Sometimes I get quizzical looks when I say that I, a philosophy and classics professor, am researching fish. Let me explain.
I teach environmental philosophy and a range of classes in what I call "environmental humanities." These include courses in environmental ethics, nature writing, philosophy of nature, and even a course on environmental law and policy for first-year undergraduates, as an introduction to being a university student.
I also teach courses in field ecology, including a monthlong course in tropical ecology in Guatemala and Belize. I teach in Greece over my spring break, and this year we will be looking at the expansion of fish farms in the Mediterranean and how fishing has changed there over the last six thousand years.
Closer to home, I teach and practice what Norwegians call friluftsliv, or life in the free air. Whenever possible, I teach outdoors. Most years, I take my ancient philosophy students camping in the Badlands National Park to watch the Orionid meteor shower while we lie on sleeping bags under the stars.
In all of this, my aim is to make sure that nature is not an abstraction to my students, nor to me. I want to know the places the fish live, the grasslands the bison roam, the forests where the jaguar and the ocelot hunt, the tundra rivers where the Dolly Varden chase the salmon under the watchful gaze of the bears.
In other words, my aim is to stay in contact with wildness, and to do so in a way that allows me to take something valuable home: intimate knowledge. I am not a scientist, so I don't bring samples back to a laboratory. I do bring home photographs, and I do spend a lot of time making observations of the places I work, so that I can bring home notebooks full of writing to share with my students. And of course, I write books and articles to share with others.
This summer, I was sorely tempted to bring something else home from Lake Clark: a tiny fossil. I had chartered a float plane to take me to a fairly remote lake, and there my fellow researchers and I walked the shore to the mouth of a stream full of spawning salmon and rainbow trout.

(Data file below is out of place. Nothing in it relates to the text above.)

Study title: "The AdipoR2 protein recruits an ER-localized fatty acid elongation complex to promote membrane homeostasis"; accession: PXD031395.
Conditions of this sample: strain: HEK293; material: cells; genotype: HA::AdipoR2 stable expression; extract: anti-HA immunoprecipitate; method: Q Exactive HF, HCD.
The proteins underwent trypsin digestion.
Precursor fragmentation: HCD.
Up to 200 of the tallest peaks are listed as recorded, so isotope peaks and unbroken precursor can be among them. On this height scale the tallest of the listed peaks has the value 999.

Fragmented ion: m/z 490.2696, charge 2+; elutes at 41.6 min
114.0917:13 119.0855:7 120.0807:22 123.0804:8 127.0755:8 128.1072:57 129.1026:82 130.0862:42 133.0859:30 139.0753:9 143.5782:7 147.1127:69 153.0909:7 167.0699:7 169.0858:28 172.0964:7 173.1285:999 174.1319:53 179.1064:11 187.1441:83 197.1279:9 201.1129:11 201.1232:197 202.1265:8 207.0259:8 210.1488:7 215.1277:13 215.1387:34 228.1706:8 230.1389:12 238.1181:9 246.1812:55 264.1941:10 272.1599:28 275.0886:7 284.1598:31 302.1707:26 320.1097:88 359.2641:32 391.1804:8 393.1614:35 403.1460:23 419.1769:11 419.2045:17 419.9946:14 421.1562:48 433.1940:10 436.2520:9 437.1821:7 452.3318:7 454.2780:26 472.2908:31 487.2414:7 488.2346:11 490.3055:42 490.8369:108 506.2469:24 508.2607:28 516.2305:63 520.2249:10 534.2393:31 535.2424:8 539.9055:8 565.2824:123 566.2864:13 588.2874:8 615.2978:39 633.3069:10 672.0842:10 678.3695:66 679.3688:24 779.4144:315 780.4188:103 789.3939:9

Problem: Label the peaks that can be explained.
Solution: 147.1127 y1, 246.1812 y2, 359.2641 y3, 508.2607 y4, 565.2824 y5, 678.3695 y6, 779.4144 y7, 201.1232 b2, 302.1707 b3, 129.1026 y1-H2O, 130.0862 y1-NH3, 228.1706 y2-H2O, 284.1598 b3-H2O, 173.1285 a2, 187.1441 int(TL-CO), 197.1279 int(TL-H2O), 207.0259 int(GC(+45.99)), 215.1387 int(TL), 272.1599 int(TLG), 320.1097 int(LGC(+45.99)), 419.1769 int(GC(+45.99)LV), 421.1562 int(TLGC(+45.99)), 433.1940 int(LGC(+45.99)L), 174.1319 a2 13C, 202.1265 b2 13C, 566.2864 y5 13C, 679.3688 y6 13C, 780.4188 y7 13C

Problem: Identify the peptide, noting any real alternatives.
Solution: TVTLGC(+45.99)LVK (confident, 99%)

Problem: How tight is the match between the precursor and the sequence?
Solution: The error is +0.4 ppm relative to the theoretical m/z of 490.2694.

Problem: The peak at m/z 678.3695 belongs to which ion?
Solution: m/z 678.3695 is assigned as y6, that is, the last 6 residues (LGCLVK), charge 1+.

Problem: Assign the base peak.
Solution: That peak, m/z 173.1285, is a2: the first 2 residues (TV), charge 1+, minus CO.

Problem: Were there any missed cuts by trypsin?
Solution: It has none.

|Salmon preparing to spawn|
As I often do, I sat down on the gravel and started to turn over rocks to see what invertebrates were living there. The salmon are bright red and eye-catching, but the bugs and spiders tell an important part of the story of a place, as Kurt Fausch has written about in his recent book, For The Love Of Rivers. Who was it - J.B.S. Haldane, perhaps? - who quipped that God has "an inordinate fondness for beetles." The world is full of wonderful, tiny lives that are easy to overlook.
I don't try to bring beetles home, but one insect tempted me this summer. Really, it was just a trace of an insect, just the trace of its wings, in fact. I can't even tell you what insect it was. All I can tell you is that somewhere near that river, probably millions of years ago, something like a dragonfly died in the mud, and the river graced its delicate wings with the cerement of silt. That silt took the form of the wings, those wings left a fingerprint - a wingprint - on the earth. And this summer, I found that print, that delicate, wonderful trace.
|Fossilized trace of an insect's wing|
While my son and my friend and our pilot walked, I sat with that stone in my hand and thought about pocketing it. Here I was in the wilderness, and no one would know. It's one tiny stone in the largest state in the union; who would miss it?
Ah, but it is one tiny stone that does not belong to me. It is one tiny stone in a vast wilderness that belongs to all of us, and to all who will come after us. It is one tiny piece of rock with an incomplete fossil of a little odonata. The river there has held it and cared for it since time immemorial.
Now I am back in South Dakota, but a tiny trace of my heart remains along the strand of that stream in Alaska. It lies there, wrapped around that delicate trace of insect wing, and I will never find it again in that vast wilderness.
But perhaps someone else will. Until then, perhaps it is best not to let Midas' longings turn our hearts to stone too soon. Let's walk the shores together, I will continue to say to my students. And let's bring something intangible home in our memories. And let's do the hard work of leaving behind the beautiful, delicate traces that wildness has safeguarded for so many, many years.